It was fun to sit down for a while and relax, while learning more about the Vienna food scene. Since Lukas is also a chef, he had insider knowledge and plenty of recommendations. This is why I always recommend taking a food tour early in your stay if you can, so you have a chance to then go and sample some of your guide’s recommendations on your own.
After all that wine, we were ready for a nap but there was still more to come. Our next stop was Xocolat, a premiere chocolate shop handmade truffles and chocolate bars from around the world. The samples were so delicious that this is where Hannah decided to spend her souvenir money (and surprisingly, some of it even made it home!)
From here, we headed over to Judenplatz and stopped in at the Bakerei Arthur Grimm, which still bakes fresh breads and pastries daily. We were able to sample a number of traditional styles, before picking our favorite to bring along to our next stop.
The last and final stop on our Vienna food tour was at Fleischerei, a local butcher shop. Lukas went inside while we waited and looked on from the window while he ordered up a surprise sampler. We headed to a nearby plaza to sample the meats with the bread from the bakery. There were some sausages, porchetta, and the most challenging dish of the day, beef tongue. By this point I had too much rolling around in my belly to be adventurous, but Glenn gave it a try and he was pleasantly surprised by how much he enjoyed it.
Food Tours Vienna Review
We really enjoyed our four hours with Lukas and Food Tours Vienna. It may have been nice to have one more “main course” type of dish, but we certainly didn’t go away hungry. We also would have liked to sit down to sample the goods from the butcher, instead of being off a busy street at the end of the walking tour. As with every tour, so much of the experience depends on your guide. Lukas was funny, casual and easy-going. It may not be best for young kids, but tweens and teens that enjoy sampling food and don’t mind hanging with adults will do just fine. If you are looking for food tours in Vienna, I suggest you give Food Tours Vienna a try!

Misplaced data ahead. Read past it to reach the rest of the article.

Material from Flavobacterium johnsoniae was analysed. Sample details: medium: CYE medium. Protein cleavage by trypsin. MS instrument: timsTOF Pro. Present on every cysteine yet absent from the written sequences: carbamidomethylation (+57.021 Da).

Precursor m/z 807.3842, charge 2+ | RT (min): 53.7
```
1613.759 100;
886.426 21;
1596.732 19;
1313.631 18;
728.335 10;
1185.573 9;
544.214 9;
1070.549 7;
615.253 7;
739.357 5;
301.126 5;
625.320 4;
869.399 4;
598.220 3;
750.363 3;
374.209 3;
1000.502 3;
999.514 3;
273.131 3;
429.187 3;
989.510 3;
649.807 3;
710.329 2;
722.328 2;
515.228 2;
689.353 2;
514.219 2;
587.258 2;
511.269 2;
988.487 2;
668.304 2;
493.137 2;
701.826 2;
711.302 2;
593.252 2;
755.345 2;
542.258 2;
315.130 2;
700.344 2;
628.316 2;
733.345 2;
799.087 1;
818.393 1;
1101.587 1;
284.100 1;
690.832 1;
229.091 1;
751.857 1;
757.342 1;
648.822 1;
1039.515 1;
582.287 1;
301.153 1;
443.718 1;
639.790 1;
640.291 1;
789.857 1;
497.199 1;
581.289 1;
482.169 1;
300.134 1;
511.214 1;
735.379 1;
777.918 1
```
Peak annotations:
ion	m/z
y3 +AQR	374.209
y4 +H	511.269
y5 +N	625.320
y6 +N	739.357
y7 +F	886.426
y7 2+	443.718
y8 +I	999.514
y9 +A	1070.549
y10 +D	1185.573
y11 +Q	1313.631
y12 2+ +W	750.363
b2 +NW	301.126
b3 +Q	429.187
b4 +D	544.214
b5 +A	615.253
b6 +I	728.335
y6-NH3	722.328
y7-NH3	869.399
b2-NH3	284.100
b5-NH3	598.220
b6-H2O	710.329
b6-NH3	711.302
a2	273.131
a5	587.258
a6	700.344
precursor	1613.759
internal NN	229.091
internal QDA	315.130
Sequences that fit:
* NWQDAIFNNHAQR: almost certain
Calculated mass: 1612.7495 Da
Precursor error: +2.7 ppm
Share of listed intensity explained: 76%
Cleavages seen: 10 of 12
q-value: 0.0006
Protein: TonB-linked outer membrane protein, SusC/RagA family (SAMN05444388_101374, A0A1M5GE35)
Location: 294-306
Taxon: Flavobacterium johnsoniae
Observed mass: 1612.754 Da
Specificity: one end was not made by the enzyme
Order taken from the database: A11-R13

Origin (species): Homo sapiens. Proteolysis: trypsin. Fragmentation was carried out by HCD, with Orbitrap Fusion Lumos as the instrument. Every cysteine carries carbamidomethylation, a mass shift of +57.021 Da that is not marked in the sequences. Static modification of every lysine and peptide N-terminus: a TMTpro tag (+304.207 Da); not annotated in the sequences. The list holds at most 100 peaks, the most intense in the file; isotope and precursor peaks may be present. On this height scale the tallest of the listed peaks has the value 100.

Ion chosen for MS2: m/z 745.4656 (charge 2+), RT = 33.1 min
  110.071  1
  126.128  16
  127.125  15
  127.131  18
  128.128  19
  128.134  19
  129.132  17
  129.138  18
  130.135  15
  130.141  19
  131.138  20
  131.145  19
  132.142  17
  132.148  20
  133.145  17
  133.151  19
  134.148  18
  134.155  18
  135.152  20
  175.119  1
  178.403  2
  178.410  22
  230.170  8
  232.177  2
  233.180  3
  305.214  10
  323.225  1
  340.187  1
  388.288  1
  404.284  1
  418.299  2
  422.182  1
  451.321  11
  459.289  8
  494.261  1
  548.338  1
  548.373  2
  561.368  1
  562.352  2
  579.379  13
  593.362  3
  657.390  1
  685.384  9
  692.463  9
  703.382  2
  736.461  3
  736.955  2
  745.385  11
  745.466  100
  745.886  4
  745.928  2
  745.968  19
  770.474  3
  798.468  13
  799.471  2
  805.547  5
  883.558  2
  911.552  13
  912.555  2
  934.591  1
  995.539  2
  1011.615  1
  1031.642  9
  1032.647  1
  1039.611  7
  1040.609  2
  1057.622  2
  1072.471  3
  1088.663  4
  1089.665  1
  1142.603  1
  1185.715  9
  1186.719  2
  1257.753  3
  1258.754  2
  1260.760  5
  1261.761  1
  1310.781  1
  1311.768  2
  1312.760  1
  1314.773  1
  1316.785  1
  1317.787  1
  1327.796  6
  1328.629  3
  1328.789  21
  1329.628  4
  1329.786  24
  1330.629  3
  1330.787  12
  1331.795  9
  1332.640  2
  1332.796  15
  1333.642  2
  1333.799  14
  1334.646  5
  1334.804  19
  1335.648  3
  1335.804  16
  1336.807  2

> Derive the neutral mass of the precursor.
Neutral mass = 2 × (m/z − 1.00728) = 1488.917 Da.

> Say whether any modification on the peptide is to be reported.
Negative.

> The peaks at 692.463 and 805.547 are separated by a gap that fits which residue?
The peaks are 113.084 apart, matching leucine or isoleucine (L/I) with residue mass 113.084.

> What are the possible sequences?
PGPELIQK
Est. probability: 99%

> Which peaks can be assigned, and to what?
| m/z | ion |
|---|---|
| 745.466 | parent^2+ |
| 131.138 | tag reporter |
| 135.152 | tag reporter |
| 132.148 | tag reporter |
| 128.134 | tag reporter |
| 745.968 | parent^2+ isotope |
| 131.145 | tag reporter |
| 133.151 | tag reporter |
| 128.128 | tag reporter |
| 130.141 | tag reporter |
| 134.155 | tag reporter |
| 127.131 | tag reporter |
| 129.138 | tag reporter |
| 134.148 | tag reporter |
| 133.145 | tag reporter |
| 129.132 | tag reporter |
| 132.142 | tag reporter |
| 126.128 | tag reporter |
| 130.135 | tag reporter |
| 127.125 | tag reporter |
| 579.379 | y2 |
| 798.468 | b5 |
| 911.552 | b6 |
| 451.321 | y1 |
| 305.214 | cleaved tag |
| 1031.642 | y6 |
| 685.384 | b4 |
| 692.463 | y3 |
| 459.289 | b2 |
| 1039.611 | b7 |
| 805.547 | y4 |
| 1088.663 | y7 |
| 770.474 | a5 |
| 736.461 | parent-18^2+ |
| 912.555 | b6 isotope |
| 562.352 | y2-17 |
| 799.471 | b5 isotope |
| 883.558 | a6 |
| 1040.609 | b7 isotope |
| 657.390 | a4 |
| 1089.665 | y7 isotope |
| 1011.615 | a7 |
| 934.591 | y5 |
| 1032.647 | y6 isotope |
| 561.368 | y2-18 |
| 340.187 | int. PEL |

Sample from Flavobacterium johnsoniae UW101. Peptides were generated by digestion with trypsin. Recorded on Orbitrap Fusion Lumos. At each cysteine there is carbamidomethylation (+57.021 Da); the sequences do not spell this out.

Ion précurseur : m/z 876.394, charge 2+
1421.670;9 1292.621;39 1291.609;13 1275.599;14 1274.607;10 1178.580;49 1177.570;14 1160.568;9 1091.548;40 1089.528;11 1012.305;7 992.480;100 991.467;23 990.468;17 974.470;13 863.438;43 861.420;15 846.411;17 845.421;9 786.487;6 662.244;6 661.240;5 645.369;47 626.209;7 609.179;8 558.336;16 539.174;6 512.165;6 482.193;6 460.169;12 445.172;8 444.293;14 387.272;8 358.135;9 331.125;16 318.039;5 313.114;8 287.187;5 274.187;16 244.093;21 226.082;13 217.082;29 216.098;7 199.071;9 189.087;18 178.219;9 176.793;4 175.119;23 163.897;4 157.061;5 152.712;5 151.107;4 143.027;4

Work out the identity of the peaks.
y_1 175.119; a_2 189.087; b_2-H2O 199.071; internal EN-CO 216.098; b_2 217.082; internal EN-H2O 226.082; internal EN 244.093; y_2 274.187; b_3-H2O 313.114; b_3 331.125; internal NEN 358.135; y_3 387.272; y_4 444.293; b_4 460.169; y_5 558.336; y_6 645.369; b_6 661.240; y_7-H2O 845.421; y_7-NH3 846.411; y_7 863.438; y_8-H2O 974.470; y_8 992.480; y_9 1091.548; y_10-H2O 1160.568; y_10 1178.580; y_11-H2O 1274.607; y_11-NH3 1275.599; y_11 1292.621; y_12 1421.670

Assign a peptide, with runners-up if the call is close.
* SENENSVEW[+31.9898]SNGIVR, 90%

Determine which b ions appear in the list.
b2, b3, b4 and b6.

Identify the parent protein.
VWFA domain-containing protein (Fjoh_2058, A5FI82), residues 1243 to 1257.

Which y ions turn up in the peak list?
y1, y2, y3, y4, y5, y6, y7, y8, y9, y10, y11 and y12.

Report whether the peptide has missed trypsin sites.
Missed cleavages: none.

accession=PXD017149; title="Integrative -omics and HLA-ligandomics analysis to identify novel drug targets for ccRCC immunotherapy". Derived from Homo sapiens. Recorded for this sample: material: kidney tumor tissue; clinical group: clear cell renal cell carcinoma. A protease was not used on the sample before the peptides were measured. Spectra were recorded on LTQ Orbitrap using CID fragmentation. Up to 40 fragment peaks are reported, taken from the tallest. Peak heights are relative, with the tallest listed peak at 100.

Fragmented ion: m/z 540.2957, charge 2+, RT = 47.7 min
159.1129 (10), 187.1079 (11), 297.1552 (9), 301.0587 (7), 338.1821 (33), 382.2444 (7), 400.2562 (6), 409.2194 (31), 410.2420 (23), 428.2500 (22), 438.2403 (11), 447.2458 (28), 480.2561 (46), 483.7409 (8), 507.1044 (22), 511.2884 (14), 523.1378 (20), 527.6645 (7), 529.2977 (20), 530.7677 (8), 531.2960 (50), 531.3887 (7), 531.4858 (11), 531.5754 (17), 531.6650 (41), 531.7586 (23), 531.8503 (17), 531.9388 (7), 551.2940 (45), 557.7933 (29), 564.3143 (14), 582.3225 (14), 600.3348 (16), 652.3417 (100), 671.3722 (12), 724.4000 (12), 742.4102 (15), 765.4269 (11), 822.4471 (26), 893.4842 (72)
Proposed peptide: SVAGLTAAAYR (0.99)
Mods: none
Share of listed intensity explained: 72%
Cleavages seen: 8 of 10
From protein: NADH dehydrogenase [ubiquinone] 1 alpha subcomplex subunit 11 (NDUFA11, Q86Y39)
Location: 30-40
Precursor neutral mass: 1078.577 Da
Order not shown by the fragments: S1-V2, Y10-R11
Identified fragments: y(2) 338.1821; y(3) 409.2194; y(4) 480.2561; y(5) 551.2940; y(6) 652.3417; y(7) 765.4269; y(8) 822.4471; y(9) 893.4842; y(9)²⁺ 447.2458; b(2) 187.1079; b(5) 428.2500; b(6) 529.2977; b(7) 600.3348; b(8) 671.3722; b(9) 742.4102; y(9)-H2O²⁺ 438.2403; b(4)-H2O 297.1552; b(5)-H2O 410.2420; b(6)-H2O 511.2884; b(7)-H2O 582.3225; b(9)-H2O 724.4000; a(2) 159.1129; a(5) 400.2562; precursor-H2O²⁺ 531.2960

The Classic Tour is offered Monday through Saturdays at 10am. Prices were 85 euro per adult and 45 euro per child for a small group tour of up to 12 people, and 120 per person for a private tour of two to six people.
By the way, if you do want to try something made with horse, just look for Leberkas, a cased meat eaten on bread like a sandwich, you can find it throughout the city and yes, it is made with horse meat. Apparently it is delicious but I’ll have to take Lukas’ word for it.
Have you taken a food tour in Vienna or another city?
- Bring along some water because not every stop includes a beverage
- Wear comfortable shoes
- Tours operate rain or shine so be prepared for walking outside
- If you are planing to use public transportation, pick up the Vienna Card, which offers options for 24, 48, or 72 hours of unlimited travel on the public transportation lines; as well as discounts at museums, shops and restaurants. Starting April 1, 2017, it will also include a hop on, hop off bus tour. Just validate your card on your first trip on public transportation to activate it.
- The Vienna Pass is the way to go if you are planning on visiting a few attractions. They are available for purchase for 1, 2, 3 and 6 days and can be ordered online in advance. The Vienna Pass gives you free admission to 60 of the city’s top attractions, like the Schönbrunn, Hofburg, Belvedere and other museums. You will also get fast track entry and many attractions, as well as a Hop On/Hop Off Bus tour and even a boat cruise.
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Note: We were offered a media rate in exchange for an honest review. All opinions are my own.